On December 28, the Environmental Protection Agency (EPA) published an Advance Notice of Proposed Rulemaking (“ADPRM”) (82 FR 61507) seeking comments from the public as it considers proposing new guidelines for greenhouse gas emissions (GHG) from existing electric utility generating units (“EGUs”).
In May, the Texas Supreme Court handed down its decision in Lightning Oil Company v. Anadarko E&P; Onshore, LLC, No. 15-0910 (Tex. May 19, 2017), holding that an oil and gas operator did not need a mineral lessee’s consent to utilize an off-site location for directional drilling. The case arose out of a dispute between an oil and gas operator (Anadarko) that wanted to drill off-site from an adjacent tract and the mineral lessee of that adjacent tract (Lightning).
On July 13, U.S. Secretary of the Interior Ryan Zinke announced the availability of 75.9 million acres in the Gulf of Mexico for lease for the purpose of oil and gas exploration. The sale will be held on August 16, 2017 in New Orleans. To encourage oil and gas exploration, shallow water leases will have a reduced royalty rate. Leases in less than 200 meters of water will have a 12.5% royalty rate, and those in depths greater than 200 meters are subject to an 18.75% royalty rate. The sale will include 14,220 unleased blocks, from three to 231 miles offshore in water depths from nine to 11,115 feet. This sale is the first offshore sale of the Outer Continental Shelf Oil and Gas Leasing Program, which was created as required by the Outer Continental Shelf (OCS) Lands Act. The Leasing Program covers the years 2017-2022 was approved in early 2017. It scheduled 11 potential lease sales in two program areas in all or parts of 4 OCS planning areas: 10 sales in the combined Gulf of Mexico (GOM) Program Area, and one sale in the Cook Inlet Program Area offshore Alaska.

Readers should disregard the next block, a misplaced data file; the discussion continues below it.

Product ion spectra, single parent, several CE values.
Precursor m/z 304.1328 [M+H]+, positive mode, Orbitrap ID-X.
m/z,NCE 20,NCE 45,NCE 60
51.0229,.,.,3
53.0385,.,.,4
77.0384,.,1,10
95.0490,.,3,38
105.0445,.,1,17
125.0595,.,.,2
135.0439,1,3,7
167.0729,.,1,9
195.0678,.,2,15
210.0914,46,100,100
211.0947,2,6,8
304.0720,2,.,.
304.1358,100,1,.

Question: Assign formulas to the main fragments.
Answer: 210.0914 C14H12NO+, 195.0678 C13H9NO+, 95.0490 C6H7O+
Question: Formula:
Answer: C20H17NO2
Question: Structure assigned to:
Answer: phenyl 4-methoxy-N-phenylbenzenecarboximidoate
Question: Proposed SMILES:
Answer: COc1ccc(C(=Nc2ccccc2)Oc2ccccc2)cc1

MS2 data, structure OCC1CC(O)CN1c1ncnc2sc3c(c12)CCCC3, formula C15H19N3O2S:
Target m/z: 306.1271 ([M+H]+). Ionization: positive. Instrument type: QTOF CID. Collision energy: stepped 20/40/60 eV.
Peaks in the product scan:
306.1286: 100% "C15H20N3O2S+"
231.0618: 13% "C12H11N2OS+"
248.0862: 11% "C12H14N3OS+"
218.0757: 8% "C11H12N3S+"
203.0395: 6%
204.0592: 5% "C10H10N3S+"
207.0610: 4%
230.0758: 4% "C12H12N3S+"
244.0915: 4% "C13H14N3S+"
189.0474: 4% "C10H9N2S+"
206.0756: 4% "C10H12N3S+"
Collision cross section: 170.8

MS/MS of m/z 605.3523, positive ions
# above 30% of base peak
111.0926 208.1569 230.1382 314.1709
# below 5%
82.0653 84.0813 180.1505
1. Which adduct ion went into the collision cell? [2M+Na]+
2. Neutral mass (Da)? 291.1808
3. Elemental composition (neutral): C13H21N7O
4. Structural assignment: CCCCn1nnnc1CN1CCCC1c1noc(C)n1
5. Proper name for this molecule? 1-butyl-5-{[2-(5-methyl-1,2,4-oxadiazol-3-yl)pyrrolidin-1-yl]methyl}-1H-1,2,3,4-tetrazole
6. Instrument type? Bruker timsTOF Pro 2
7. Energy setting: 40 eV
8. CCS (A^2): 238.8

Laying the Foundation for a Successful Appeal: Be Specific With Your Trial Arguments.
When construction began in 2010, the Kemper County power plant was slated to be the crown jewel of clean coal. The centerpiece of the Obama administration’s climate plan, it was thought that Kemper’s revolutionary ability to burn gasified coal while emitting significantly less pollution than conventional coal-fired plants would simultaneously pave the way for future low-emission energy and provide a much needed shot in the arm for a dying coal industry. However, amidst scandal and setback, the Kemper plant is now $5 billion over budget and several years past deadline, and after a recent recommendation from state regulators, may have to abandon coal altogether in favor of cheaper natural gas.